There’s a new book out that may be of interest to anyone in the industry. The Illustrated Route 66 Historical Atlas, by Jim Hinckley, explores the highways’ long history and obscure and colorful aspects, adding depth and context to the Route 66 experience. Marketed as three books in one, The Illustrated Route 66 Historical Atlas is a reference book, traditional atlas and travel guide.
Route 66 changed immensely in the six decades between its opening in 1926 and its removal from the U.S. highway system in 1985. Since that time, Route 66 has enjoyed a renaissance, and interest in America’s Mother Road as both a historical byway and a travel destination continues to grow.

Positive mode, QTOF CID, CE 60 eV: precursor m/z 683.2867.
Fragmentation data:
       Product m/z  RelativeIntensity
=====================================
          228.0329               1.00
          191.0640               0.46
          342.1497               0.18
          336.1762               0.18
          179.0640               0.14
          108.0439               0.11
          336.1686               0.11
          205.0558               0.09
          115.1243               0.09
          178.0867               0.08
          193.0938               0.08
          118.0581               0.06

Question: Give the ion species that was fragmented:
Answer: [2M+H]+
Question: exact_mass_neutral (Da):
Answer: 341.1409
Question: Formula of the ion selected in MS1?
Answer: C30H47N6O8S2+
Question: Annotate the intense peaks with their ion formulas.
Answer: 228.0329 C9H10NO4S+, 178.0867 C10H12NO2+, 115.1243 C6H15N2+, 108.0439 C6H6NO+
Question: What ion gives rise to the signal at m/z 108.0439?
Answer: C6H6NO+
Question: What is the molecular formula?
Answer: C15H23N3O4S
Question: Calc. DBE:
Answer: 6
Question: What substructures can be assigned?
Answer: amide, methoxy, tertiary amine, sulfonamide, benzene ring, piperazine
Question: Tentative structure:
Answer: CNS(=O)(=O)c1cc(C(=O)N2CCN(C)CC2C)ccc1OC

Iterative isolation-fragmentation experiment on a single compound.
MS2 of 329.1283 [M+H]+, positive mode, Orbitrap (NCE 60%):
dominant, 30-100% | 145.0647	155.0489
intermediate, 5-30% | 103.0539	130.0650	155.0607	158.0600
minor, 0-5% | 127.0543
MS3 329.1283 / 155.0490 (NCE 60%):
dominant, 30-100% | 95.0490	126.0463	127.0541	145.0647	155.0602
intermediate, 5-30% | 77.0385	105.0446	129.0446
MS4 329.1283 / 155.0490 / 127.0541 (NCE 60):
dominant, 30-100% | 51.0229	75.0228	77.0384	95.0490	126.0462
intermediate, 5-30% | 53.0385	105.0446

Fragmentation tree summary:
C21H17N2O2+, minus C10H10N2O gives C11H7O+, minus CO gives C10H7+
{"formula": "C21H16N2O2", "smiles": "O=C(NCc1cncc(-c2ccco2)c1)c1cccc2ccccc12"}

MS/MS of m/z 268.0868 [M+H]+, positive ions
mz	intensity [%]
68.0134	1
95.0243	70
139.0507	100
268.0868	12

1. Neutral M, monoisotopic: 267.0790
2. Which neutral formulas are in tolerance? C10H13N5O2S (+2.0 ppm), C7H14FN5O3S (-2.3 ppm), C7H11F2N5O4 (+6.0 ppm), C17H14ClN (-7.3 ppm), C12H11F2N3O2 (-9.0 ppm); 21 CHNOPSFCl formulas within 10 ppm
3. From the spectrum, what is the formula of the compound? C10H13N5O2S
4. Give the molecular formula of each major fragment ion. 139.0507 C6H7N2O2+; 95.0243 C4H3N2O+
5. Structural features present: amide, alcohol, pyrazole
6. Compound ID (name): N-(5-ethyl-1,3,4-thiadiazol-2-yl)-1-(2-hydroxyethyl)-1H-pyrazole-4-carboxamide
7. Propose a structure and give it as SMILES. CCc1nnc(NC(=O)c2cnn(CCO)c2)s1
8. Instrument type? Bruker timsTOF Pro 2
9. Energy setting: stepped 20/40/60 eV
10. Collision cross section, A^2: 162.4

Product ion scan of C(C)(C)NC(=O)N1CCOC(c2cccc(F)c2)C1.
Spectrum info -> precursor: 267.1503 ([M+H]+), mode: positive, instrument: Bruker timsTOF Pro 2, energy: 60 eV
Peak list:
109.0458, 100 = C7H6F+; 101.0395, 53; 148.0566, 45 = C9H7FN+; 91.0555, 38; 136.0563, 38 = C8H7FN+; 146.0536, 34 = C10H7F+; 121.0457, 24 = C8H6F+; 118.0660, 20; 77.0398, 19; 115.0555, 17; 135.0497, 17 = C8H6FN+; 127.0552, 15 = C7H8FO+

Jim Hinckley’s book explores the road’s history from its inception into the present day. It is highlighted by specially commissioned fold-out maps for each state along the highway. The maps include points of interest along or near Route 66, divided into seven categories:
- Pre-1926 historic sites (such as Lincoln’s home and presidential library)
- Noteworthy landmarks, including the locations of infamous crimes and disasters;
- Parks of interest along or near Route 66
- Key sites in Route 66’s evolution (such as Hooker’s Cut, Missouri, an engineering marvel when completed)
- Military-specific sites (including Civil War battlefields and POW and internment camps)
- Historic attractions from the road’s midcentury heyday (such as Little Beaver Town and Geronimo’s Trading Post) including crime, disaster and film-related sites
- Locations important to Route 66’s transition and modern resurgence.
If you’re a Route 66 fan, this is a book likely worth checking out. Head over to Barnes and Noble or Amazon to check it out!